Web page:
Rick Edgeman

The Sustainable Leadership Simulator (SLS): An innovative governance mechanism powering systematic validation and development of next best practice

Research output: Working paperResearch


  • 2013-01

    Submitted manuscript, 411 KB, PDF document

This conceptualization of the UN PRME-endorsed (Haertle, 2013) Sustainable Leadership Simulator (SLS) will at a minimum level of operationalization be an impactful online training simulator leveraging more sustainable behavior by individuals and organizations. Fully operationalized the SLS has the potential to be an innovative governance mechanism powering systematic validation and development of next Best Practice.
When addressing the key challenges to 2030/2050 in sustainable development, Leisinger and Bakker (2013) identify the sharing of best practices and elevation of these to the standard of operation, as mechanisms for fast scaling up of business solutions. The notion of 'Best Practice' is frequently used by authoritative sources to showcase sustainability practices by corporations, communities, countries etc. Though, the idea that certain Practices are the Best and universally applicable is generally highly contested, especially with regard to sustainable development, which mean “different things to different people in different contexts” (Bebbington, 2001). Hence, benchmarking of sustainable development in e.g. the corporate sphere remains a major legitimacy challenge (Bruno & Karliner, 2000; Utting & Sammit, 2006) for standard setting institutions like the UN Global Compact (UNGC). The 2010 introduction of an UNGC Advanced Level of reporting could be a legitimacy-generating act comparable to the initial institutionalization of the GRI through an analogy to financial reporting (Etzion & Ferraro, 2010). The UNGC Advanced Level has a more explicit management orientation than the GRI and integrates Best Practices in a framework for assessment of Sustainability Performance, in a manner analogous to quality management frameworks such as the EFQM Business Excellence Model that supports the European Quality Award and the model and criteria of America’s Baldrige National Quality Award (BNQA). Though research suggests that the current implementation of the Advanced Level threatens rather than imparts legitimacy (Kjaergaard, 2013a) with the absence of individual weighting of Best Practices and the lack of process transparency among the most critical shortcomings.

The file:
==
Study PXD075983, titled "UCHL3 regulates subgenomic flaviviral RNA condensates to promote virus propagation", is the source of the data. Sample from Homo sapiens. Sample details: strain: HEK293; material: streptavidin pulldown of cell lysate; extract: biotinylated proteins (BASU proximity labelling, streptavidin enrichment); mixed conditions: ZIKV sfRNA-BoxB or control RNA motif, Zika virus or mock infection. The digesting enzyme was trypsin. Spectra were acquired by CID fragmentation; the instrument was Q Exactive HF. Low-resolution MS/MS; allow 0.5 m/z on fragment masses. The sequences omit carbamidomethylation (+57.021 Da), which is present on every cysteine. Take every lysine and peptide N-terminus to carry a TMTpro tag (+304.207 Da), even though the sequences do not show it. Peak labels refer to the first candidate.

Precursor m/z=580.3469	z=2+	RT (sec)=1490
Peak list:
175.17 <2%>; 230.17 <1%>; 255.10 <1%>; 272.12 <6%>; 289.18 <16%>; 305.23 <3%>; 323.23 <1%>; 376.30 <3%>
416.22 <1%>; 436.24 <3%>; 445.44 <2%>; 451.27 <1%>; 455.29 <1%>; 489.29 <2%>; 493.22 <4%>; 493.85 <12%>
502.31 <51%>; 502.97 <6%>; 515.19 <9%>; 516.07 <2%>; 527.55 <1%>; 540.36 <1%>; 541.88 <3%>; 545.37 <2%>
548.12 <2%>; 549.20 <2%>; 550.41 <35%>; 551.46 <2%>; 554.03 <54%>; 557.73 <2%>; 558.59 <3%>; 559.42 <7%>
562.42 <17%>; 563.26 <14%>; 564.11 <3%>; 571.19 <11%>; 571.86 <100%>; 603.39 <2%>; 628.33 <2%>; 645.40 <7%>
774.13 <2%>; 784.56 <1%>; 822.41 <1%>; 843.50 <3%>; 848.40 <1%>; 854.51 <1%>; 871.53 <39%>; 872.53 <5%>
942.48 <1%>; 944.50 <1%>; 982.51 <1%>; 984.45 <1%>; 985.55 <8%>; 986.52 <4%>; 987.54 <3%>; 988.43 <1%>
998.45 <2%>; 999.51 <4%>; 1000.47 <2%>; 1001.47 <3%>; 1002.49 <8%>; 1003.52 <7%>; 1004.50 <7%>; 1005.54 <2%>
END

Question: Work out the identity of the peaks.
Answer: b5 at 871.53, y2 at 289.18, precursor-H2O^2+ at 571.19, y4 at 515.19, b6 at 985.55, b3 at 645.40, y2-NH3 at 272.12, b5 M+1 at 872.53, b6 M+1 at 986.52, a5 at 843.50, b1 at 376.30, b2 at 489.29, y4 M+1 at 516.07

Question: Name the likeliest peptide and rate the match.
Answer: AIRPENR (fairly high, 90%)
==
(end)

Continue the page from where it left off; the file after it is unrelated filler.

Future application of the Sustainable Leadership Simulator (SLS) offers potential for addressing these shortcomings by continuously validating the organizational impact of Best Practices and, conversely, generate data that allows for their continues improvement and the development of Next Best Practices. In the perspective of innovating sustainability presented by Edgeman et al. (2014) using the levels of innovation defined by Scrase et al. (2009) the SLS can be described as: a disruptive innovation capable of leveraging incremental innovation at an exponential pace potentially to deliver radical innovation in e.g. business eco systems. Thereby the SLS can also be viewed as playing the pivotal role of innovation in the Sustainable Enterprise Excellence (SEE) model and accompanying maturity assessment regimen introduced by Edgeman and Eskildsen (2013). They also assign a pivotal role to organizational design, which traditionally has had a preference for simulation studies using techniques relying on static data (Burton & Obel, 2011). The novelty of the SLS is that it enables 'live' simulation based on dynamic data continuously gathered through ongoing global application of the SLS, thus leveraging a capacity for forecasting. Though, following Edgeman et al.'s (2012) initial thoughts on the SEE, the SLS should be Feasible, Operationally Viable, and Capable of Rapid Learning and Adaptation (Ackoff, 1981). Hence, the development of the SLS will initially focus on Best Practices related to Value Chain Implementation, which have been the topic for multiple UNGC initiatives. A perspective on the operationalization of the within the UNGC framework is presented and the UNGC is suggested to further develop the framework, e.g. through a more systematic utilization of the resouces held in their supportive academic community, constituted mainly by university signatories to the UN PRME.
Original languageEnglish
Place of publicationAarhus
PublisherAarhus University, Business and Social Sciences, Interdisciplinary Center for Organizational Architecture
Number of pages14
Publication statusPublished - 21 Aug 2013
SeriesICOA Working Papers Series

    Research areas

  • Best Practice, UN Global Compact, Legitimacy, Simulation, Innovating Sustainability, Sustainable Enterprise Excellence, Value Chain Implementation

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